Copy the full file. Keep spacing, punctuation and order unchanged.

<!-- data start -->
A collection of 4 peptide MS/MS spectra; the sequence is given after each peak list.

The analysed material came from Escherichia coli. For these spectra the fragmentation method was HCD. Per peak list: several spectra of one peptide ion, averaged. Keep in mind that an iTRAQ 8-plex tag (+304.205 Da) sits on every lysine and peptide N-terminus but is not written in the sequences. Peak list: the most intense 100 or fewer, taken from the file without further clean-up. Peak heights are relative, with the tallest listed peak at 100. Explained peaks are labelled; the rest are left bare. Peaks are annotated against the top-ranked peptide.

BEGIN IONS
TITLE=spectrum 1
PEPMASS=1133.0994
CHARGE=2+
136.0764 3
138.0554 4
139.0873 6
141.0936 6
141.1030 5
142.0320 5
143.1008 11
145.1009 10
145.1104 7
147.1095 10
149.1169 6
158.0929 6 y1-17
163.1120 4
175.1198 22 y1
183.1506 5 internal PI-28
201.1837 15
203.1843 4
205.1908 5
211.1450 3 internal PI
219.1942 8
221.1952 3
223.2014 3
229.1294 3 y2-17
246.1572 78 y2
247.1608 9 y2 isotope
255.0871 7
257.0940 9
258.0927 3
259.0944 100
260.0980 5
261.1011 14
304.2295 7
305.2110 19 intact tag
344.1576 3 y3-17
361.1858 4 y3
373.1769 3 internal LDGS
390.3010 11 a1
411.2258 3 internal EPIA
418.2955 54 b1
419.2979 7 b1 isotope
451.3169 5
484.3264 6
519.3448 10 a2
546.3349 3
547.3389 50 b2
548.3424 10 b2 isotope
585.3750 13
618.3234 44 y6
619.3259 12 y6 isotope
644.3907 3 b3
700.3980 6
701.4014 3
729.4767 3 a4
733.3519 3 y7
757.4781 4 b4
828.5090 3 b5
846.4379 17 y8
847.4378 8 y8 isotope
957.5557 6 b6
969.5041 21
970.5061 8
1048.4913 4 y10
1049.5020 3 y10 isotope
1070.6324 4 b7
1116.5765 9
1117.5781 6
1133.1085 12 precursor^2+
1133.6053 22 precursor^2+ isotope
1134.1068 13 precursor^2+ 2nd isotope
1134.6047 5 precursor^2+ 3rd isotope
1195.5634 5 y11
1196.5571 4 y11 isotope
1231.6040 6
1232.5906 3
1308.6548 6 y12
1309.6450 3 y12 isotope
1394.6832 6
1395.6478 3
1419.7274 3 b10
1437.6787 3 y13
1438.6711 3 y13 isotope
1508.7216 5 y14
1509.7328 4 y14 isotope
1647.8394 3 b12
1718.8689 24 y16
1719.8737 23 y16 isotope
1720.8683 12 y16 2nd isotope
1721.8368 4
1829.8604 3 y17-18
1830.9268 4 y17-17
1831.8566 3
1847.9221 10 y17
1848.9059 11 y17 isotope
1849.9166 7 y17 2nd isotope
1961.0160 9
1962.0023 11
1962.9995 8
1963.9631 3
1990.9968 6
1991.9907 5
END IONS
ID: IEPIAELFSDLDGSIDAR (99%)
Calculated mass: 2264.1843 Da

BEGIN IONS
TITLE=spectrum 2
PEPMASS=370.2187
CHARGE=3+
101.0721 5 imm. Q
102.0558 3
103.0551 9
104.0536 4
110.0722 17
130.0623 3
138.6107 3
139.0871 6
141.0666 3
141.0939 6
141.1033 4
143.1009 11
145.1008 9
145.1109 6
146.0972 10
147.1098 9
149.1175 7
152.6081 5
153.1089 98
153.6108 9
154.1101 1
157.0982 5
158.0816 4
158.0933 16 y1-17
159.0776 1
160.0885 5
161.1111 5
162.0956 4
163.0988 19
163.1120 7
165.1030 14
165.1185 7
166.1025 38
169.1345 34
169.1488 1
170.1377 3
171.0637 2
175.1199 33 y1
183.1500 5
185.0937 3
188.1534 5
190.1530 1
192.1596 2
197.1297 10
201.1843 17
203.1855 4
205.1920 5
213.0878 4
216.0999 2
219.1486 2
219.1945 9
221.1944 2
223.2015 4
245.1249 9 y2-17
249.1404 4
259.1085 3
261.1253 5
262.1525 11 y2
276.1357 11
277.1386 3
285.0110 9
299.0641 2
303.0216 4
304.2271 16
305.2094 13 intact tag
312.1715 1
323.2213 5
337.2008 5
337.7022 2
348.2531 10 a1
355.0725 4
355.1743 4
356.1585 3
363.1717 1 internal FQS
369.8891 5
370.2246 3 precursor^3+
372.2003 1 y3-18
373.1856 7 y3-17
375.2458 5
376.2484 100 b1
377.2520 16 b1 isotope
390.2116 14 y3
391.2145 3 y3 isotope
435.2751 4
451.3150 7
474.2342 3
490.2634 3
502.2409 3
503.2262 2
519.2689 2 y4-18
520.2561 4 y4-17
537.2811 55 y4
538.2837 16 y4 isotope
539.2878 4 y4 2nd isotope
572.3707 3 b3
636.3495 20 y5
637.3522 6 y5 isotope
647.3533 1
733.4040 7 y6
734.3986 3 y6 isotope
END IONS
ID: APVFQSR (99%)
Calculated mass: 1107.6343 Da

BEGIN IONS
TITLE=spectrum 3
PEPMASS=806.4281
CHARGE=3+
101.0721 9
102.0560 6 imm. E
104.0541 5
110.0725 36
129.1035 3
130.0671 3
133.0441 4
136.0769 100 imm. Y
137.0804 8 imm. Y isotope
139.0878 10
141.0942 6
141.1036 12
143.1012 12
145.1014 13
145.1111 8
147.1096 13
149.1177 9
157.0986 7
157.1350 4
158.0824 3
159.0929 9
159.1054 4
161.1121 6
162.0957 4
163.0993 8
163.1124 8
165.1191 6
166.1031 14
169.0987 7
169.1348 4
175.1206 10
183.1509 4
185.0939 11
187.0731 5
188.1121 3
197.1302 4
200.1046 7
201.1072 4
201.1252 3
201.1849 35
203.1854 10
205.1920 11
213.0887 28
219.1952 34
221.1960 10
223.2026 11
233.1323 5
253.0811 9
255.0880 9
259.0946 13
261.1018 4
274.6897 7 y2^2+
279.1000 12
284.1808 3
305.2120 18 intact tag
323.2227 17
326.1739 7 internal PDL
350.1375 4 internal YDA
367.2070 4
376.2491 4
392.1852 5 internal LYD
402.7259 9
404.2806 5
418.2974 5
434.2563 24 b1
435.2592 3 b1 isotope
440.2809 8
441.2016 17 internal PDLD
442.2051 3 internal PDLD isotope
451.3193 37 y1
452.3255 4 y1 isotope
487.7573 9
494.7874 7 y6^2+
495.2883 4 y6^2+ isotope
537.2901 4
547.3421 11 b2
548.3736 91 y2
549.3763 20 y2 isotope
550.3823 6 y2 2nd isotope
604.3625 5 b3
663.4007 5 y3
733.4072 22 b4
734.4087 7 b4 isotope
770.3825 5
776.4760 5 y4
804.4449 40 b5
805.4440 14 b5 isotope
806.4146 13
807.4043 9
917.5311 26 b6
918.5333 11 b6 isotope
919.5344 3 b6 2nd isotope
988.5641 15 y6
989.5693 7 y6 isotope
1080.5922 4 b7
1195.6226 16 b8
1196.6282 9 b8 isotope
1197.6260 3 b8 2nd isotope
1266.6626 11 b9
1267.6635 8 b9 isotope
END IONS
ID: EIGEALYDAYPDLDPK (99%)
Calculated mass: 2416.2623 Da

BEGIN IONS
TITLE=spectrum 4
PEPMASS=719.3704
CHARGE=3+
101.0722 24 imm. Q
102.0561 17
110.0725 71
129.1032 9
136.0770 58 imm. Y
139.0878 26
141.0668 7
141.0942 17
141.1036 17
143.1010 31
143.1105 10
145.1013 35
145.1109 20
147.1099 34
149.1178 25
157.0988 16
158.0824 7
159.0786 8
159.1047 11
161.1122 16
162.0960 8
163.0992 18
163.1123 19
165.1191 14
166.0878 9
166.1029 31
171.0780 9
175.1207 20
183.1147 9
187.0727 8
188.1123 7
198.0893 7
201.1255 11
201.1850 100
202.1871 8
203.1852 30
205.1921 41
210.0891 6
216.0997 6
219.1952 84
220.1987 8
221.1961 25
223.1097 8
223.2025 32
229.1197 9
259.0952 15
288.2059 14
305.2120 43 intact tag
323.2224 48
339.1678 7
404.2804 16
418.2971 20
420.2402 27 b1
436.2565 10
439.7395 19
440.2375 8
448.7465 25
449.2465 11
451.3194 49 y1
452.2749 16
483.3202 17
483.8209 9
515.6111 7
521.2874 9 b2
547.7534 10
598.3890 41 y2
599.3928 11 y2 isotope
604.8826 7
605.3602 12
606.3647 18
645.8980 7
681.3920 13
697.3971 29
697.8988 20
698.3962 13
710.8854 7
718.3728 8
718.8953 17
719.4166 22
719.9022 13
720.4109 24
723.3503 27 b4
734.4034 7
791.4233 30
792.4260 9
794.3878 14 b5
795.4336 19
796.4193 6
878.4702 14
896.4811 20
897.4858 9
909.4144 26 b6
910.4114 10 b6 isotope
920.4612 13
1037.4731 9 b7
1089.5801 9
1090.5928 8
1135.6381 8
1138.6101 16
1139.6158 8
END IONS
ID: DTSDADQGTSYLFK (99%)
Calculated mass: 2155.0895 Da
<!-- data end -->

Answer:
A collection of 4 peptide MS/MS spectra; the sequence is given after each peak list.

The analysed material came from Escherichia coli. For these spectra the fragmentation method was HCD. Per peak list: several spectra of one peptide ion, averaged. Keep in mind that an iTRAQ 8-plex tag (+304.205 Da) sits on every lysine and peptide N-terminus but is not written in the sequences. Peak list: the most intense 100 or fewer, taken from the file without further clean-up. Peak heights are relative, with the tallest listed peak at 100. Explained peaks are labelled; the rest are left bare. Peaks are annotated against the top-ranked peptide.

BEGIN IONS
TITLE=spectrum 1
PEPMASS=1133.0994
CHARGE=2+
136.0764 3
138.0554 4
139.0873 6
141.0936 6
141.1030 5
142.0320 5
143.1008 11
145.1009 10
145.1104 7
147.1095 10
149.1169 6
158.0929 6 y1-17
163.1120 4
175.1198 22 y1
183.1506 5 internal PI-28
201.1837 15
203.1843 4
205.1908 5
211.1450 3 internal PI
219.1942 8
221.1952 3
223.2014 3
229.1294 3 y2-17
246.1572 78 y2
247.1608 9 y2 isotope
255.0871 7
257.0940 9
258.0927 3
259.0944 100
260.0980 5
261.1011 14
304.2295 7
305.2110 19 intact tag
344.1576 3 y3-17
361.1858 4 y3
373.1769 3 internal LDGS
390.3010 11 a1
411.2258 3 internal EPIA
418.2955 54 b1
419.2979 7 b1 isotope
451.3169 5
484.3264 6
519.3448 10 a2
546.3349 3
547.3389 50 b2
548.3424 10 b2 isotope
585.3750 13
618.3234 44 y6
619.3259 12 y6 isotope
644.3907 3 b3
700.3980 6
701.4014 3
729.4767 3 a4
733.3519 3 y7
757.4781 4 b4
828.5090 3 b5
846.4379 17 y8
847.4378 8 y8 isotope
957.5557 6 b6
969.5041 21
970.5061 8
1048.4913 4 y10
1049.5020 3 y10 isotope
1070.6324 4 b7
1116.5765 9
1117.5781 6
1133.1085 12 precursor^2+
1133.6053 22 precursor^2+ isotope
1134.1068 13 precursor^2+ 2nd isotope
1134.6047 5 precursor^2+ 3rd isotope
1195.5634 5 y11
1196.5571 4 y11 isotope
1231.6040 6
1232.5906 3
1308.6548 6 y12
1309.6450 3 y12 isotope
1394.6832 6
1395.6478 3
1419.7274 3 b10
1437.6787 3 y13
1438.6711 3 y13 isotope
1508.7216 5 y14
1509.7328 4 y14 isotope
1647.8394 3 b12
1718.8689 24 y16
1719.8737 23 y16 isotope
1720.8683 12 y16 2nd isotope
1721.8368 4
1829.8604 3 y17-18
1830.9268 4 y17-17
1831.8566 3
1847.9221 10 y17
1848.9059 11 y17 isotope
1849.9166 7 y17 2nd isotope
1961.0160 9
1962.0023 11
1962.9995 8
1963.9631 3
1990.9968 6
1991.9907 5
END IONS
ID: IEPIAELFSDLDGSIDAR (99%)
Calculated mass: 2264.1843 Da

BEGIN IONS
TITLE=spectrum 2
PEPMASS=370.2187
CHARGE=3+
101.0721 5 imm. Q
102.0558 3
103.0551 9
104.0536 4
110.0722 17
130.0623 3
138.6107 3
139.0871 6
141.0666 3
141.0939 6
141.1033 4
143.1009 11
145.1008 9
145.1109 6
146.0972 10
147.1098 9
149.1175 7
152.6081 5
153.1089 98
153.6108 9
154.1101 1
157.0982 5
158.0816 4
158.0933 16 y1-17
159.0776 1
160.0885 5
161.1111 5
162.0956 4
163.0988 19
163.1120 7
165.1030 14
165.1185 7
166.1025 38
169.1345 34
169.1488 1
170.1377 3
171.0637 2
175.1199 33 y1
183.1500 5
185.0937 3
188.1534 5
190.1530 1
192.1596 2
197.1297 10
201.1843 17
203.1855 4
205.1920 5
213.0878 4
216.0999 2
219.1486 2
219.1945 9
221.1944 2
223.2015 4
245.1249 9 y2-17
249.1404 4
259.1085 3
261.1253 5
262.1525 11 y2
276.1357 11
277.1386 3
285.0110 9
299.0641 2
303.0216 4
304.2271 16
305.2094 13 intact tag
312.1715 1
323.2213 5
337.2008 5
337.7022 2
348.2531 10 a1
355.0725 4
355.1743 4
356.1585 3
363.1717 1 internal FQS
369.8891 5
370.2246 3 precursor^3+
372.2003 1 y3-18
373.1856 7 y3-17
375.2458 5
376.2484 100 b1
377.2520 16 b1 isotope
390.2116 14 y3
391.2145 3 y3 isotope
435.2751 4
451.3150 7
474.2342 3
490.2634 3
502.2409 3
503.2262 2
519.2689 2 y4-18
520.2561 4 y4-17
537.2811 55 y4
538.2837 16 y4 isotope
539.2878 4 y4 2nd isotope
572.3707 3 b3
636.3495 20 y5
637.3522 6 y5 isotope
647.3533 1
733.4040 7 y6
734.3986 3 y6 isotope
END IONS
ID: APVFQSR (99%)
Calculated mass: 1107.6343 Da

BEGIN IONS
TITLE=spectrum 3
PEPMASS=806.4281
CHARGE=3+
101.0721 9
102.0560 6 imm. E
104.0541 5
110.0725 36
129.1035 3
130.0671 3
133.0441 4
136.0769 100 imm. Y
137.0804 8 imm. Y isotope
139.0878 10
141.0942 6
141.1036 12
143.1012 12
145.1014 13
145.1111 8
147.1096 13
149.1177 9
157.0986 7
157.1350 4
158.0824 3
159.0929 9
159.1054 4
161.1121 6
162.0957 4
163.0993 8
163.1124 8
165.1191 6
166.1031 14
169.0987 7
169.1348 4
175.1206 10
183.1509 4
185.0939 11
187.0731 5
188.1121 3
197.1302 4
200.1046 7
201.1072 4
201.1252 3
201.1849 35
203.1854 10
205.1920 11
213.0887 28
219.1952 34
221.1960 10
223.2026 11
233.1323 5
253.0811 9
255.0880 9
259.0946 13
261.1018 4
274.6897 7 y2^2+
279.1000 12
284.1808 3
305.2120 18 intact tag
323.2227 17
326.1739 7 internal PDL
350.1375 4 internal YDA
367.2070 4
376.2491 4
392.1852 5 internal LYD
402.7259 9
404.2806 5
418.2974 5
434.2563 24 b1
435.2592 3 b1 isotope
440.2809 8
441.2016 17 internal PDLD
442.2051 3 internal PDLD isotope
451.3193 37 y1
452.3255 4 y1 isotope
487.7573 9
494.7874 7 y6^2+
495.2883 4 y6^2+ isotope
537.2901 4
547.3421 11 b2
548.3736 91 y2
549.3763 20 y2 isotope
550.3823 6 y2 2nd isotope
604.3625 5 b3
663.4007 5 y3
733.4072 22 b4
734.4087 7 b4 isotope
770.3825 5
776.4760 5 y4
804.4449 40 b5
805.4440 14 b5 isotope
806.4146 13
807.4043 9
917.5311 26 b6
918.5333 11 b6 isotope
919.5344 3 b6 2nd isotope
988.5641 15 y6
989.5693 7 y6 isotope
1080.5922 4 b7
1195.6226 16 b8
1196.6282 9 b8 isotope
1197.6260 3 b8 2nd isotope
1266.6626 11 b9
1267.6635 8 b9 isotope
END IONS
ID: EIGEALYDAYPDLDPK (99%)
Calculated mass: 2416.2623 Da

BEGIN IONS
TITLE=spectrum 4
PEPMASS=719.3704
CHARGE=3+
101.0722 24 imm. Q
102.0561 17
110.0725 71
129.1032 9
136.0770 58 imm. Y
139.0878 26
141.0668 7
141.0942 17
141.1036 17
143.1010 31
143.1105 10
145.1013 35
145.1109 20
147.1099 34
149.1178 25
157.0988 16
158.0824 7
159.0786 8
159.1047 11
161.1122 16
162.0960 8
163.0992 18
163.1123 19
165.1191 14
166.0878 9
166.1029 31
171.0780 9
175.1207 20
183.1147 9
187.0727 8
188.1123 7
198.0893 7
201.1255 11
201.1850 100
202.1871 8
203.1852 30
205.1921 41
210.0891 6
216.0997 6
219.1952 84
220.1987 8
221.1961 25
223.1097 8
223.2025 32
229.1197 9
259.0952 15
288.2059 14
305.2120 43 intact tag
323.2224 48
339.1678 7
404.2804 16
418.2971 20
420.2402 27 b1
436.2565 10
439.7395 19
440.2375 8
448.7465 25
449.2465 11
451.3194 49 y1
452.2749 16
483.3202 17
483.8209 9
515.6111 7
521.2874 9 b2
547.7534 10
598.3890 41 y2
599.3928 11 y2 isotope
604.8826 7
605.3602 12
606.3647 18
645.8980 7
681.3920 13
697.3971 29
697.8988 20
698.3962 13
710.8854 7
718.3728 8
718.8953 17
719.4166 22
719.9022 13
720.4109 24
723.3503 27 b4
734.4034 7
791.4233 30
792.4260 9
794.3878 14 b5
795.4336 19
796.4193 6
878.4702 14
896.4811 20
897.4858 9
909.4144 26 b6
910.4114 10 b6 isotope
920.4612 13
1037.4731 9 b7
1089.5801 9
1090.5928 8
1135.6381 8
1138.6101 16
1139.6158 8
END IONS
ID: DTSDADQGTSYLFK (99%)
Calculated mass: 2155.0895 Da